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Last Updated Tuesday March 28 2017 09:43 PM IST

Diamond glitters in gold-crazed Kerala

P. Kishore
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Scrap Scraps piled at a scrap dealer's yard

The news of a Diwali gift was incredible, but true.

A Surat-based billionaire diamond merchant, Savji Dholakia, gifted 400 apartments and 1,260 cars—totaling Rs. 51 crore—to his employees as Diwali bonuses.

The most incredible factor was the turnover of Dholakia’s firm. It reported Rs. 6,000 crore, whereas several other companies may have revenues much above that of the diamond merchant.

But then, there is yet another factor that skeptics are ignorant of or tend to overlook: the profitability of diamond business.

Surat in Gujarat is synonymous with diamonds. The port city handles 70 per cent of smaller diamonds in the world. ‘Surat cut’ has now become more popular than the Belgium cut, where like in other Western countries, bigger diamonds are cut and polished.

Surat is now the major trade center of small diamonds, earning it the sobriquet, ‘Diamond City'.

Read also: Hundreds of flats and cars: this Surat diamond tycoon's Diwali gifts for staff

The ultimate life test: Gujarat billionaire sends son to Kochi to live on odd jobs

Unlike gold, the price of diamonds never depreciates, but goes up by 10 percent to 15 percent annually. In case of gold, its price fluctuates. The price of diamond, even if kept under lock and key for decades, appreciates.

Over the past decade, the price of diamond has skyrocketed, touching Rs. 70,000 for a carat, while a unit-cent sells at Rs. 7,000. Well-sized single-stones—or solitaires—could fetch up to Rs 10 lakh.

Kerala is known for its craze for gold. Even as the price of diamonds shot up, demand too grew proportionately. In the past, diamonds—that too ear studs or necklaces—were owned by the rich. Today, even the middle-class goes for full set of the precious stones, and marriages without diamonds have now become events of the past.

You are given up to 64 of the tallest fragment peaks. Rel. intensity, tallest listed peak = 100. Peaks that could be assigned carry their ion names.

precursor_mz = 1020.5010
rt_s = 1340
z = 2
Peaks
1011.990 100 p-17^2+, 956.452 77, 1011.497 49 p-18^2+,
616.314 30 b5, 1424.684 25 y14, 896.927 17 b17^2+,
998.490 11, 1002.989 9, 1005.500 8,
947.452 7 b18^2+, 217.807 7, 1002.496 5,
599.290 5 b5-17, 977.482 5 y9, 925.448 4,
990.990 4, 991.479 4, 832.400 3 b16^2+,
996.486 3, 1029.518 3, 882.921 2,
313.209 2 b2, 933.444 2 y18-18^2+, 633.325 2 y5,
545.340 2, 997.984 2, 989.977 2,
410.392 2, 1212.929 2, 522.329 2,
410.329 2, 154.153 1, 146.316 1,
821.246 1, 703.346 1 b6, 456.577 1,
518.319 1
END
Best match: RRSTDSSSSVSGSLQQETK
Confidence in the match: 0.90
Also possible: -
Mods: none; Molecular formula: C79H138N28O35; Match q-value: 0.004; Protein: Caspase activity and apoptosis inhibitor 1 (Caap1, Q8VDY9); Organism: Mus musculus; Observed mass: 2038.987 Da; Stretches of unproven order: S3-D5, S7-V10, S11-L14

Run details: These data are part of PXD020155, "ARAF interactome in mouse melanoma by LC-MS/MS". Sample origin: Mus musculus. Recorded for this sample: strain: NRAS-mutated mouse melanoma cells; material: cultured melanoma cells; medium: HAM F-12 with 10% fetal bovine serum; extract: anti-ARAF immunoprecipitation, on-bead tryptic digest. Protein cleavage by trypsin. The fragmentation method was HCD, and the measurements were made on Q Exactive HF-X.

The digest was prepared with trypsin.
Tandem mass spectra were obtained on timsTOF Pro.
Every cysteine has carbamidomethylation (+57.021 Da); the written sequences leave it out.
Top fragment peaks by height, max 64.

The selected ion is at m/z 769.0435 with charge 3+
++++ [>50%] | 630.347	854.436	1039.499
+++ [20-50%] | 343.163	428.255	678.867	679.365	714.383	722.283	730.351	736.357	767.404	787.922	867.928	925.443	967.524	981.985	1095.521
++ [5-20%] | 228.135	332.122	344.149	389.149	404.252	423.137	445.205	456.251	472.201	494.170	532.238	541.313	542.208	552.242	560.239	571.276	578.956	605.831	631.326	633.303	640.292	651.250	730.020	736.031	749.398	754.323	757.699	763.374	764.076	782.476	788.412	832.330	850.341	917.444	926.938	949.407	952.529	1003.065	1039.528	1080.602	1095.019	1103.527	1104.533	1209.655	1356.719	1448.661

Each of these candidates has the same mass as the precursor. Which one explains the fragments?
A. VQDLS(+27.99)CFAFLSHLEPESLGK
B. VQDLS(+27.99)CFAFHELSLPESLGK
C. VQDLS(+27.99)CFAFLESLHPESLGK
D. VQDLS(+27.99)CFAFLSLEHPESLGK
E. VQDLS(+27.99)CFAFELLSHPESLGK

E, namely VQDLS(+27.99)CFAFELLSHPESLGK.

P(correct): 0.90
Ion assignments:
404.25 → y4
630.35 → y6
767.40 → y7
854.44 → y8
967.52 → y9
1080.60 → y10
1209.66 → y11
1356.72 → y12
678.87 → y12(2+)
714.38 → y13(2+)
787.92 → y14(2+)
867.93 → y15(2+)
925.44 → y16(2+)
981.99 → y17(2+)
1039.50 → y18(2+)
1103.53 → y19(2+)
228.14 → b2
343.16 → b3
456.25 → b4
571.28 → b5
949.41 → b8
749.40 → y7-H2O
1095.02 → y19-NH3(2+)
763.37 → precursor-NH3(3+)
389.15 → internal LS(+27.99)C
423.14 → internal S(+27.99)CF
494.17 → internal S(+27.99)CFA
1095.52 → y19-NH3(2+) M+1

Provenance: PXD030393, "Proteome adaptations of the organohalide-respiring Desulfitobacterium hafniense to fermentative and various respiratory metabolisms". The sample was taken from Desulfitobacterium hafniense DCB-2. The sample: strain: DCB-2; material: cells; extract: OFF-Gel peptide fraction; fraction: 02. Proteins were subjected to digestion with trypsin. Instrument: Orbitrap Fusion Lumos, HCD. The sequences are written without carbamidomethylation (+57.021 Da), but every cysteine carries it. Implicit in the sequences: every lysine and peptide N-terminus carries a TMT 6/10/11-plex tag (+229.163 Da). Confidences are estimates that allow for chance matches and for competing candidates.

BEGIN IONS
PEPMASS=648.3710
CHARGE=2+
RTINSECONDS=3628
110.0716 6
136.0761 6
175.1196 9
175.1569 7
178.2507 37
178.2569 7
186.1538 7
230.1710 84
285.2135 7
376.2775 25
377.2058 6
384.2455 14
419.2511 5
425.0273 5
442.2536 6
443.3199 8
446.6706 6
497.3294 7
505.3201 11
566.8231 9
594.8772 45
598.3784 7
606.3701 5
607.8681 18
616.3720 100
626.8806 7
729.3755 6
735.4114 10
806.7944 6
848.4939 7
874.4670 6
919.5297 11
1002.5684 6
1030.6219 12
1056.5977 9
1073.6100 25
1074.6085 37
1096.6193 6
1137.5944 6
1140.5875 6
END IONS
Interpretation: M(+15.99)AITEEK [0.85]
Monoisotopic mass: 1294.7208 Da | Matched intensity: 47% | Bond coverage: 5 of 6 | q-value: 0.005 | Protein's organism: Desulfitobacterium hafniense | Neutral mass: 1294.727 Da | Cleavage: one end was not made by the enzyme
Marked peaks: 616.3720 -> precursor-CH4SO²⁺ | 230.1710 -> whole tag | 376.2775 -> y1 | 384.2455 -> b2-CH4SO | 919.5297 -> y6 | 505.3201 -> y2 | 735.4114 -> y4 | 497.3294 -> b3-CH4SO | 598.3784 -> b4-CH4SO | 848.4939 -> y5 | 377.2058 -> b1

Though duplicate diamonds, known as American diamonds, are available in the market, the originals have a high demand.

diamond-ring

Sensing the demand, major jewelers in Kerala, who once sold only gold, started separate sections for diamonds. Some even launched exclusive showrooms for diamonds. The precious stones now form 15 percent of the business in jewelry shops. It was earlier pegged at a modest 5 percent.

Malayali brides now prefer diamond-studded necklaces, each costing Rs. 3 lakh to Rs. 5 lakh. Each necklace would have three to five carats of the precious stones, with each carat costing close to Rs. 1 lakh, including the labor charge.

Additionally, the bride would be sporting at least two diamond-studded bangles. Though diamonds are purchased as gifts, it constitutes only 5 percent of the total diamond business in the state. The gifts, mostly ear studs or rings, will have diamonds weighing 20 to 50 cents.

Most jewelers offer 100 percent buyback option while exchanging diamonds. Even if they are buying it back, the seller will get 95 percent of its value, unlike the much-depreciating gold.

White diamonds contribute to 95 percent of the sales, though other colors, pink, champagne and black, too, are available in the market.

Traders like Dholakia import uncut diamonds and process them in Surat, before exporting them. Stones for the domestic market are dispatched to Mumbai, India’s diamond hub. Diamonds are then distributed across the country, including Kerala. Interestingly, platinum doesn’t have much demand in the state, perhaps because of its low resale value.

Post script: Meanwhile, the price of silver has increased. Being a poor cousin, it now costs 47,000 a kilogram. Silver is mostly bought to be worn around the waist as a girdle.  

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